People and Places
02/09/2020
The Eagle has landed in our September skies

​​​​​​​Show off your stuff and shine online

For results driven advertising put your products here

Book your Winter Deep Clean Now!

Having a cleaner environment will help keep your family healthier, happier and more comfortable at home. Contact us today to know more 1300 910 971

​​Plant the seed and reap the rewards

Results-driven online and in print advertising available now

​Every month we have special features

Designed to amplify your business

Create connections online in print and on social media

Your event can be listed on our What’s On pages
 

This month, be sure to enjoy the sights of Scorpius, Sagittarius, and Scutum before they disappear below the horizon. The most spectacular objects to look out for in these constellations include M8, the Lagoon Nebula; the open clusters M6 and M7; and the globular cluster M22.

There are a few interesting targets in the sky at the moment in Aquarius. The globular cluster M2 appears as a fuzzy star through binoculars and is near the star Beta Aquarii. And the planetary nebula NGC 7293, the Helix Nebula, appears as a faint fuzzy disc through a small telescope. Another globular cluster, M15 in Pegasus, is thought to be 13.2 billion years old and can be picked out with binoculars, while a small telescope shows it clearly.

With dark skies and a relatively large telescope you can spot M16, the beautiful Eagle Nebula in the constellation Serpens. This nebula is located 7000 light-years from Earth and spans 70 by 55 light-years. It is home to several famous cosmic structures, including the stunning Pillars of Creation, which stretch roughly four to five light-years, and Stellar Spire, approximately 9.5 light-years or 90 trillion kilometres high.

The globular cluster 47 Tucanae is a must-see target in the September southern skies, lying to the south of the constellation Tucana. It is visible to the naked eye as a hazy star, while a small telescope shows its bright centre and many of its glittering stars. This cluster is 15,000 light-years away.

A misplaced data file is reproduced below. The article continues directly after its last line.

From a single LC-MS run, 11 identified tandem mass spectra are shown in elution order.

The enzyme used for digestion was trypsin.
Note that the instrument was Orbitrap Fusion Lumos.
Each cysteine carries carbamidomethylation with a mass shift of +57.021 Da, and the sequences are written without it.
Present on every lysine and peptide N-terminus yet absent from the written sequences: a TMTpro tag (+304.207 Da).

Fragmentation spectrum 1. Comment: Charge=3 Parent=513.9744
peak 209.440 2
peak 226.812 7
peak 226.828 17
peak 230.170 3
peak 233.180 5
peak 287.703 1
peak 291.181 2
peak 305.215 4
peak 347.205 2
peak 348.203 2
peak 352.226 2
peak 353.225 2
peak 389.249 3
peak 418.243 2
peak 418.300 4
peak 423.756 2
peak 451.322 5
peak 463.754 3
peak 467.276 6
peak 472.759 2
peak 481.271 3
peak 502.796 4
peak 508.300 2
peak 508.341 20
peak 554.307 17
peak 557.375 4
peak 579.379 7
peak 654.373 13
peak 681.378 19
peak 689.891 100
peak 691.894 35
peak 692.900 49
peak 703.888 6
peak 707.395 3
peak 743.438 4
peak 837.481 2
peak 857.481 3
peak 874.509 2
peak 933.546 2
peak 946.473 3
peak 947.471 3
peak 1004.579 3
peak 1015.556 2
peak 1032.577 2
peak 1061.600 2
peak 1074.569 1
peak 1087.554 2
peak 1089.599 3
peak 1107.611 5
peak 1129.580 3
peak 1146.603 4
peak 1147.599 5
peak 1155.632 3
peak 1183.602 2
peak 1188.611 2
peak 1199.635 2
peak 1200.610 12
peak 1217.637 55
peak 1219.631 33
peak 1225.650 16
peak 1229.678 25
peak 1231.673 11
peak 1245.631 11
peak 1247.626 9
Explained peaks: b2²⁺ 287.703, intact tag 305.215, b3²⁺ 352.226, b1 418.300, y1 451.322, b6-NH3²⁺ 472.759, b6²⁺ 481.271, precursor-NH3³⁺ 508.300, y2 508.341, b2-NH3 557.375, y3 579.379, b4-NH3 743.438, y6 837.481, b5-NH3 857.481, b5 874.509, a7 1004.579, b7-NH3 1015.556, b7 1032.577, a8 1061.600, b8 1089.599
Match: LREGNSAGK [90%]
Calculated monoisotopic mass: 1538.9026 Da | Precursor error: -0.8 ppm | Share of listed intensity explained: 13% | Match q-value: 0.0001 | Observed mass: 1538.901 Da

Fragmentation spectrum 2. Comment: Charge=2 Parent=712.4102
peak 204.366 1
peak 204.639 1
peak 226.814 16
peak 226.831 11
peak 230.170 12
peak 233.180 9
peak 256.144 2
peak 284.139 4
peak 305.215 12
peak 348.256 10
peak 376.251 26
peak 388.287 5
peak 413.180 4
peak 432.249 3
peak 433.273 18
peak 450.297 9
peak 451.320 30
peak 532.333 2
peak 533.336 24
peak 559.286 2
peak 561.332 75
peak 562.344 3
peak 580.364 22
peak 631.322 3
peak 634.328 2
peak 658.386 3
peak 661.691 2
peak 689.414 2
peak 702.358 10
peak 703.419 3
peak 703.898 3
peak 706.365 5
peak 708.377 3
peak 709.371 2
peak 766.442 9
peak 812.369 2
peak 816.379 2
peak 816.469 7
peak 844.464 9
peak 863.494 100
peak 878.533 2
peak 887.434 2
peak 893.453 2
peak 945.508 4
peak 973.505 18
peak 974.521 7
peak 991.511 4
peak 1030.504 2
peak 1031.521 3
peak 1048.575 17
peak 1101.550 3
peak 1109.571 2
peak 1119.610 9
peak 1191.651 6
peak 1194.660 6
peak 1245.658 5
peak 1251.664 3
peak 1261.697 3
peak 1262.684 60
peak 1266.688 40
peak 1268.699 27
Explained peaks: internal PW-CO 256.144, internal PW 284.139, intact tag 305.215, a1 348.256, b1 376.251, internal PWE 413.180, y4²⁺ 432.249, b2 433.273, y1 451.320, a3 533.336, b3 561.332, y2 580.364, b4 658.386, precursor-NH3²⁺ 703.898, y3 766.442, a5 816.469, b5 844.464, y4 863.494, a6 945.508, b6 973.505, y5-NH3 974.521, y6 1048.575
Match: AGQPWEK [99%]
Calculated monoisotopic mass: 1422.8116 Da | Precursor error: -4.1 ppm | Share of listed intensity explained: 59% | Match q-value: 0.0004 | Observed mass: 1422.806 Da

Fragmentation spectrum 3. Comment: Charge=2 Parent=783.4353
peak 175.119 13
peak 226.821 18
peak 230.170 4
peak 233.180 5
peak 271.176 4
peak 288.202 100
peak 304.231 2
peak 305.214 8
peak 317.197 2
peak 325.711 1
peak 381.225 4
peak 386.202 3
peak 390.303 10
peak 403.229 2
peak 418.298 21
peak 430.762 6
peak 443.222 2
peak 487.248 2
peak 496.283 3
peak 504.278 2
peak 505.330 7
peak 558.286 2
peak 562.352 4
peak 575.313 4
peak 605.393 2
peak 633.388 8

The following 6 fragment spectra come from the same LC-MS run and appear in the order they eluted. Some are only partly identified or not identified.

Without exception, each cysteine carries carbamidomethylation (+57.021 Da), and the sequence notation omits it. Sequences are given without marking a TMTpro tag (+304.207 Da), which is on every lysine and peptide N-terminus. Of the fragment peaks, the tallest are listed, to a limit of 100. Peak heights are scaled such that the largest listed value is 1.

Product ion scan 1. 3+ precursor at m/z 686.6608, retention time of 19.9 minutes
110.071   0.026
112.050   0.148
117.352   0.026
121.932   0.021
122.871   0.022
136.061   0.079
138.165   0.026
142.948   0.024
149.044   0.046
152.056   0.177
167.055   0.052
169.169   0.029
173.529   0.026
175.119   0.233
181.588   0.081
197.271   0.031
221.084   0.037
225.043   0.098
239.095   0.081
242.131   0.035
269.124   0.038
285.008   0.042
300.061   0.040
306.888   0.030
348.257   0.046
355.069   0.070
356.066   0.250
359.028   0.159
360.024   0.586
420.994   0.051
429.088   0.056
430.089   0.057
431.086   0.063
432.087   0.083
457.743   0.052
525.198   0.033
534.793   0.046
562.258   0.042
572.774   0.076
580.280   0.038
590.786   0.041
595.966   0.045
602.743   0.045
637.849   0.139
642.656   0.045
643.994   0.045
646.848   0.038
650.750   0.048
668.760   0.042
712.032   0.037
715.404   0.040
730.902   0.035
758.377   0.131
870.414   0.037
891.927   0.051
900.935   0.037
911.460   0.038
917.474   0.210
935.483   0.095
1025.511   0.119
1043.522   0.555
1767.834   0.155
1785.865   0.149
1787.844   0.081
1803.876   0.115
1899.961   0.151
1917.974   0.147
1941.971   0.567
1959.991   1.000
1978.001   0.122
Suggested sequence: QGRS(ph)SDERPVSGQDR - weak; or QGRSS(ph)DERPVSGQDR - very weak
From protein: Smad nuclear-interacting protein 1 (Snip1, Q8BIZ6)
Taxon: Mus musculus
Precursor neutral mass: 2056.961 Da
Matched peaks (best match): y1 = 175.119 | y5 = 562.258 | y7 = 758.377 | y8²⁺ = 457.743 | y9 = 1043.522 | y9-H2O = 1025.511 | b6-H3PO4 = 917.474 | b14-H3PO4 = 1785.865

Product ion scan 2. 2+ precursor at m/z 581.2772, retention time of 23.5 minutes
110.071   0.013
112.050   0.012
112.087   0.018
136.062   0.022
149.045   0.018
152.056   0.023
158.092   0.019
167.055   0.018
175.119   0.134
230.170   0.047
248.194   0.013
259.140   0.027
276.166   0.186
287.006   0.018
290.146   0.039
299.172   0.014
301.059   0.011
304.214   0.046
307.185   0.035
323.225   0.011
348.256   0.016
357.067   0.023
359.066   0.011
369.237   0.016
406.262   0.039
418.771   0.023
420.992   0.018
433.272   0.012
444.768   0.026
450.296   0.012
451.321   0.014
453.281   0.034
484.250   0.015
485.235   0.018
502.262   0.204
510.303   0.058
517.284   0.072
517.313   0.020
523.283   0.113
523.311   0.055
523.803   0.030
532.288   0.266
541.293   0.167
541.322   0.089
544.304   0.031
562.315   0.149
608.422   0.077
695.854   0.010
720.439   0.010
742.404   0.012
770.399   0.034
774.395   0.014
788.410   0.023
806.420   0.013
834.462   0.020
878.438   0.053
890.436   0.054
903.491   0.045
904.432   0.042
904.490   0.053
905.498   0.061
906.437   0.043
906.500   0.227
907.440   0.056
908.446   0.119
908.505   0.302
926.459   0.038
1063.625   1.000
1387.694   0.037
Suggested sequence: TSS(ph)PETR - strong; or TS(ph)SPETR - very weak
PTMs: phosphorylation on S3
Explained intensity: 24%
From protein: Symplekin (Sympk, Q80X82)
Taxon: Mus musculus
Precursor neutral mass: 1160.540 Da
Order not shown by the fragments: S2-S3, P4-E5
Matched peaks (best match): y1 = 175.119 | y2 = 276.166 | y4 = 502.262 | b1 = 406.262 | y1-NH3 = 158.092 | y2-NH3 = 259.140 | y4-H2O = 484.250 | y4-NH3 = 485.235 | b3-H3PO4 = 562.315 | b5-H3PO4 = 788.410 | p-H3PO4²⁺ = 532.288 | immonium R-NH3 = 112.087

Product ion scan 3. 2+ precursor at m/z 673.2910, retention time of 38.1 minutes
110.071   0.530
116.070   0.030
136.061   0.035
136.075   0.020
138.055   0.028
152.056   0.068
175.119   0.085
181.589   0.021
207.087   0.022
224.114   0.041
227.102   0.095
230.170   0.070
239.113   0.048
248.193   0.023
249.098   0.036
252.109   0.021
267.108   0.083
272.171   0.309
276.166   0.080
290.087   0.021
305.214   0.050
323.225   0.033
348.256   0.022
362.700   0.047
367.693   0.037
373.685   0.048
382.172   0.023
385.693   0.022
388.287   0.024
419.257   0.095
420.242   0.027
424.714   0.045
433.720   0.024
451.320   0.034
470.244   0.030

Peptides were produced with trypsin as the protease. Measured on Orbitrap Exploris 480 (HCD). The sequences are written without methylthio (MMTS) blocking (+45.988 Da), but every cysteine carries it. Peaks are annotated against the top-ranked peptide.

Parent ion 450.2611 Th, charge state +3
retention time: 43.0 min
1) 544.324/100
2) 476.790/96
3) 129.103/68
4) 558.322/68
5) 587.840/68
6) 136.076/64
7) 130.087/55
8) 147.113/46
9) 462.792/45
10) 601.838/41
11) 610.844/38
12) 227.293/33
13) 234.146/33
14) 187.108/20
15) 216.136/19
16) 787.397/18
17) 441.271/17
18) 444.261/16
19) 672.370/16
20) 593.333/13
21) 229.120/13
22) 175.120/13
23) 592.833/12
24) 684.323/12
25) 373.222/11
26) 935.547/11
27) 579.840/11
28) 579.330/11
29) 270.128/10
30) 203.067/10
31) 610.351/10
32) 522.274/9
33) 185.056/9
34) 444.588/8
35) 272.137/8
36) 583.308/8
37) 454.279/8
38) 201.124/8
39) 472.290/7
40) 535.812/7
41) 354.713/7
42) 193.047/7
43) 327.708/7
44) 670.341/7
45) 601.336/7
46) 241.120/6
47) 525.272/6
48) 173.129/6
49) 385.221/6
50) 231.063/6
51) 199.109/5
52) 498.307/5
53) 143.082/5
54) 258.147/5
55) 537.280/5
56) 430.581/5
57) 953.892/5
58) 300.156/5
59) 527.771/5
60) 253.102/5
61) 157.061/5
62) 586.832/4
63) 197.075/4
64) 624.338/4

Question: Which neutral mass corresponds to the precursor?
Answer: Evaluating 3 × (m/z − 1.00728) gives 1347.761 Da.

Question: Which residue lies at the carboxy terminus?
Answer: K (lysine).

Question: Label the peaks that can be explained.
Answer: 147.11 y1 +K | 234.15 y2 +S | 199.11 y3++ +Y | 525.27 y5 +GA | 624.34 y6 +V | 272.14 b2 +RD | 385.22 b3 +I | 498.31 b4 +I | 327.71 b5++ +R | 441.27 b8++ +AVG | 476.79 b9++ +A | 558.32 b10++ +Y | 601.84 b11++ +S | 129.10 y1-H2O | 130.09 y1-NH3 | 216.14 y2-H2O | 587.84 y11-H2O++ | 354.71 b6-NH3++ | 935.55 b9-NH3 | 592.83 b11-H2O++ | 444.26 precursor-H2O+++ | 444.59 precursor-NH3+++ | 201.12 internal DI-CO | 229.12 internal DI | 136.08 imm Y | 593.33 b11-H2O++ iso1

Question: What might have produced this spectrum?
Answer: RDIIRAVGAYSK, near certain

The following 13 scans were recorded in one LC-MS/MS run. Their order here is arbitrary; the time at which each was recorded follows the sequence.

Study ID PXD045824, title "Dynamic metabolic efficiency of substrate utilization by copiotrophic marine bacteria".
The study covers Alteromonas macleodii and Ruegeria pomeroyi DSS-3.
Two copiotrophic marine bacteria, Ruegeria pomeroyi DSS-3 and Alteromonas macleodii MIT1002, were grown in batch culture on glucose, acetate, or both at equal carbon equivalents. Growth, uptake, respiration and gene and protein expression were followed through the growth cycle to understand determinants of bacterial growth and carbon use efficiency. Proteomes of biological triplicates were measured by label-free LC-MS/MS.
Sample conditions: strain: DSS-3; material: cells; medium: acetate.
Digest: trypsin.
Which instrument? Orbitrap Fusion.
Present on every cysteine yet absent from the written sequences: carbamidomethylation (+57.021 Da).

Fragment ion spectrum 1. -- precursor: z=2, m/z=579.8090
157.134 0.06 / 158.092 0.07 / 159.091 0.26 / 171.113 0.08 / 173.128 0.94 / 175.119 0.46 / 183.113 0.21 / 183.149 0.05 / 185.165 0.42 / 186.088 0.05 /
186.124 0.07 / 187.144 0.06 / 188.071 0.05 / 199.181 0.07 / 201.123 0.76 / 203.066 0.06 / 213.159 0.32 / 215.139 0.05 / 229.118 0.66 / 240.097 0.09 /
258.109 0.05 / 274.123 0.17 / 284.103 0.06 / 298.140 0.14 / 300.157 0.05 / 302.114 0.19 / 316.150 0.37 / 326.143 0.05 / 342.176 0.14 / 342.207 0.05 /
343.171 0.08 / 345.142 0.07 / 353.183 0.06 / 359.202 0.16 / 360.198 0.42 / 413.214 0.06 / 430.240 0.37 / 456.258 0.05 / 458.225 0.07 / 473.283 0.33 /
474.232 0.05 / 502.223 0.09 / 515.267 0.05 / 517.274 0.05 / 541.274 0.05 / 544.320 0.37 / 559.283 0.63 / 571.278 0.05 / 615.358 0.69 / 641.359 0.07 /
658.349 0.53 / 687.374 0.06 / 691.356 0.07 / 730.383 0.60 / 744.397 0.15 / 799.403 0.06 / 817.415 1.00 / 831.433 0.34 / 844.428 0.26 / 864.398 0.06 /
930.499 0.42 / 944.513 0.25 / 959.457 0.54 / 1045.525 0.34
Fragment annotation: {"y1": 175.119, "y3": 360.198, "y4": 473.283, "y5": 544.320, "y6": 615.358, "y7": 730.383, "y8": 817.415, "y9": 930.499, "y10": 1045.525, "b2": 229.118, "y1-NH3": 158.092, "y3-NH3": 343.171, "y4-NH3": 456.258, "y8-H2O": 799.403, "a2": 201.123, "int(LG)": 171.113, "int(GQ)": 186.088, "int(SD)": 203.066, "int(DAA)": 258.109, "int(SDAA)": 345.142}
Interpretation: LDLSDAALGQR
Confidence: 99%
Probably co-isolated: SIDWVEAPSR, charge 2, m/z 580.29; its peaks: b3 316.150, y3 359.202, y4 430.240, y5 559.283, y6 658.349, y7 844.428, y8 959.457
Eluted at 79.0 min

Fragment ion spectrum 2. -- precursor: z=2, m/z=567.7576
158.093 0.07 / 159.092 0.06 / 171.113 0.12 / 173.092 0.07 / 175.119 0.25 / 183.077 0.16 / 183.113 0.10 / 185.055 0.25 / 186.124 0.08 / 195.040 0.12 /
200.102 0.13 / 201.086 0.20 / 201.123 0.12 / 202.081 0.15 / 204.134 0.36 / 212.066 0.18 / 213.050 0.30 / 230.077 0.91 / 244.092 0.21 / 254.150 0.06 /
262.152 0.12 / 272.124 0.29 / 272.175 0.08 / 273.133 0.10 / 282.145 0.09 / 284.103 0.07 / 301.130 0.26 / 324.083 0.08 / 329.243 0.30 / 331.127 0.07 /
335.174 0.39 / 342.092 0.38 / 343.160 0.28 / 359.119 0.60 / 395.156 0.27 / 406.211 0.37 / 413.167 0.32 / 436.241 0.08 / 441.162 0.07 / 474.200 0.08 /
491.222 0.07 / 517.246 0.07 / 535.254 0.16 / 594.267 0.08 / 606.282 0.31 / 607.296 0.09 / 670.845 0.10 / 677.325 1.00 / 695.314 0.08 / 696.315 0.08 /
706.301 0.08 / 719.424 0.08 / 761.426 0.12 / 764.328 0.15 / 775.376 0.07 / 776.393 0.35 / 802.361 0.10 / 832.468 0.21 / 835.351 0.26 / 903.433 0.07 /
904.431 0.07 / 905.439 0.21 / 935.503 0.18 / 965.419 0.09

On September 22, the Earth is at Equinox, which is when the Sun shines directly on the equator and the length of day and night are nearly equal. September 24 will see the variable star Mira at its brightest, and on September 25 the waxing moon and Jupiter form a triangle with Saturn.

For further information about the Mornington Peninsula Astronomical Society, such as public stargazing nights, event bookings and membership, please visit the society’s Facebook page, or website at www.mpas.asn.au

NERIDA LANGCAKE, Mornington Peninsula Astronomical Society

Online  in print  on social media

Banner ads now available on our site

​Thinking of online advertising?

Try a multi media package. Smart advertisers choose Mornington Peninsula Magazine

Step up and shine online

Put your brand or super special offer here

 

Advertise with us and book your online advertising spot

Promote your business or offer here - Food Wine Produce

Banner Ads now available

Perfect to promote your business to our online readers

Related Posts

Join our VIP club

Automatically go in the draw for a monthly members only prize!

Receive occasional emails to update you on events and special member offers, plus every month a link to Mornington Peninsula Magazine e-version days before it is released.

Opt out at any time. We promise, no spam!

Advertise with us

Target the affluent and discerning consumer who prefers local products and services.  Showcase your brand in Mornington Peninsula Magazine, online and on social media with one booking.

List your event

No matter what type of event you want to promote we have an option to suit your event size and budget.